Try Hondurans’ favorite snack at the baleada stands on Main Street, run by a few mainland women, which open in the morning and don’t close until after the bars empty out. A basic baleada ($1) is a flour tortilla slathered with refried beans and cheese, but it can be stuffed with additional ingredients like chicken or scrambled eggs. On an island catering to international tourists, this is likely the only chance you’ll have to taste something representing local cuisine.
Rub elbows with yacht owners at the Driftwood Café (near Chepes Beach; no phone), a bar and grill on a wooden pier known for its large portions of comfort food, like Texas-style BBQ pork ribs ($9). On Sundays, all-day happy hours attract a rowdy bunch of locals and expats who play impromptu dice games and drink Monkey Balls ($2), which are chilled shots of homemade Kahlua.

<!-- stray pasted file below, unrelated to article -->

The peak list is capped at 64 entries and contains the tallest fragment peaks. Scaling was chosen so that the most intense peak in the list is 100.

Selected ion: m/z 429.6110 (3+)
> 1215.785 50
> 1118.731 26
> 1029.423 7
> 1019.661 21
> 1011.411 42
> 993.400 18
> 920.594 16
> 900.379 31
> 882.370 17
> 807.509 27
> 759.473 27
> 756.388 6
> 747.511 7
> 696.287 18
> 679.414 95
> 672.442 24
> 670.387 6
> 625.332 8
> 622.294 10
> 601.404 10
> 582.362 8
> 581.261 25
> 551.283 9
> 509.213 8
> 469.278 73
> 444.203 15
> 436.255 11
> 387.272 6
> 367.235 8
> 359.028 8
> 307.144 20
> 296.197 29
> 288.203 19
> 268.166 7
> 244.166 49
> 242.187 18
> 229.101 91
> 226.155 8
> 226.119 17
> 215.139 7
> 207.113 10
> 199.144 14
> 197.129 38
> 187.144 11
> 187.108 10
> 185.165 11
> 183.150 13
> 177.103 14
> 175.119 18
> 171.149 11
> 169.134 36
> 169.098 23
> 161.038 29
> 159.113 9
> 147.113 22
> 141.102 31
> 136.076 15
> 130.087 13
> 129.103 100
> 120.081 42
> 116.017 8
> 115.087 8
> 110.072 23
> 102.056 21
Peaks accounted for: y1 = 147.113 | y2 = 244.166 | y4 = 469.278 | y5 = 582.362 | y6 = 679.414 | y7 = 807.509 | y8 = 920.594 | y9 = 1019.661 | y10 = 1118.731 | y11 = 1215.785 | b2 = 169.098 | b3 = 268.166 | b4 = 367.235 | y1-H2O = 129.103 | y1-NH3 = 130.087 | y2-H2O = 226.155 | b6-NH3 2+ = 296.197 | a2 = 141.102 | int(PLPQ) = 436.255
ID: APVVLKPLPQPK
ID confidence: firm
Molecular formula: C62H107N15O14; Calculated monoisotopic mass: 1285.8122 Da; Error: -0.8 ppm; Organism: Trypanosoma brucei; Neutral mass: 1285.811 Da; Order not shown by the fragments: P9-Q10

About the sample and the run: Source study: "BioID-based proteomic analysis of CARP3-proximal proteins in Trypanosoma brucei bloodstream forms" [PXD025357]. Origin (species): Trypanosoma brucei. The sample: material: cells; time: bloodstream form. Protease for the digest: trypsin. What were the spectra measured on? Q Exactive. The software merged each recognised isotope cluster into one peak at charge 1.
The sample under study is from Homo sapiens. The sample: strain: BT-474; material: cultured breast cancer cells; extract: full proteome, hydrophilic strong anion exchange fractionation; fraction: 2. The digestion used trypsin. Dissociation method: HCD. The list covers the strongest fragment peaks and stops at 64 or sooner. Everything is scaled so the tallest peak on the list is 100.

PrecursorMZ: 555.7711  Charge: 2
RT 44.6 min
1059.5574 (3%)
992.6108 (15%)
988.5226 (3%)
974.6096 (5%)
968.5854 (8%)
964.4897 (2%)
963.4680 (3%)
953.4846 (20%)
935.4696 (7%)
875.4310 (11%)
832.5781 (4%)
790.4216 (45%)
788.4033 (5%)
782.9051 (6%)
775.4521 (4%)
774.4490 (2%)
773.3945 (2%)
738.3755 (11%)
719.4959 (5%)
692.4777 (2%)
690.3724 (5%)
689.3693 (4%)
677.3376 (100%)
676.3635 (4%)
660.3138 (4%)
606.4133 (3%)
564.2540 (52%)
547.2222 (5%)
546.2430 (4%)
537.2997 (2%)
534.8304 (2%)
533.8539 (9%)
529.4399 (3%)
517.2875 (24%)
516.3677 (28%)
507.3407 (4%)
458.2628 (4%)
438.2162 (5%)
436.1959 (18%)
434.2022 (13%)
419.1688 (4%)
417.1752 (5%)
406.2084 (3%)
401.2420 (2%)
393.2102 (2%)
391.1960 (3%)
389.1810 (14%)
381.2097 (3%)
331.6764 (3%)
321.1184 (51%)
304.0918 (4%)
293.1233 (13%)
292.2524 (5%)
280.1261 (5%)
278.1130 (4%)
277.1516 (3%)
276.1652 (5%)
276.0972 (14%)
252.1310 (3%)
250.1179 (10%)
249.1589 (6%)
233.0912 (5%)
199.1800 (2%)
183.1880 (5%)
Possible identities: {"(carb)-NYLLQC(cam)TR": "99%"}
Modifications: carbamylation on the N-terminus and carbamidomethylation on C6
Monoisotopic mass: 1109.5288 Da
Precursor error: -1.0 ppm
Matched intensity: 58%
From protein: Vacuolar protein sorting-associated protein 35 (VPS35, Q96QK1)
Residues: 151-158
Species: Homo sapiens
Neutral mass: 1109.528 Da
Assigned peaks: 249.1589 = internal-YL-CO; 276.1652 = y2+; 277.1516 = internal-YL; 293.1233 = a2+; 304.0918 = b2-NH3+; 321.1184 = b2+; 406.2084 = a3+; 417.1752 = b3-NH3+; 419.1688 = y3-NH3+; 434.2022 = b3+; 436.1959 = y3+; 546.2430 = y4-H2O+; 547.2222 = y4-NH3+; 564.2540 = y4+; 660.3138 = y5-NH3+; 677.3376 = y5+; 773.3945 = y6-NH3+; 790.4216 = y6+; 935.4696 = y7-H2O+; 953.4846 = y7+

Eat fresh pastas at La Piccola (left of the Main Street pier, 504-2425-3746), an intimate candlelit restaurant with a dozen open-air tables. Chef Kate Viglio came to Utila from Italy more than a decade ago and opened the restaurant in 2002. She serves classics like filet mignon or red snapper in pesto sauce ($12) and regales customers with her stories of falling in love with the island.
Cool off with a fruity licuado ($2) on the patio at Munchies (Main Street; 504-2425-3168), located in the Island House, a wooden structure that dates back to 1864. Breakfast is the most popular meal here, served all day to a crowd of backpackers who get their fix from granola ($3) and breakfast burritos ($4).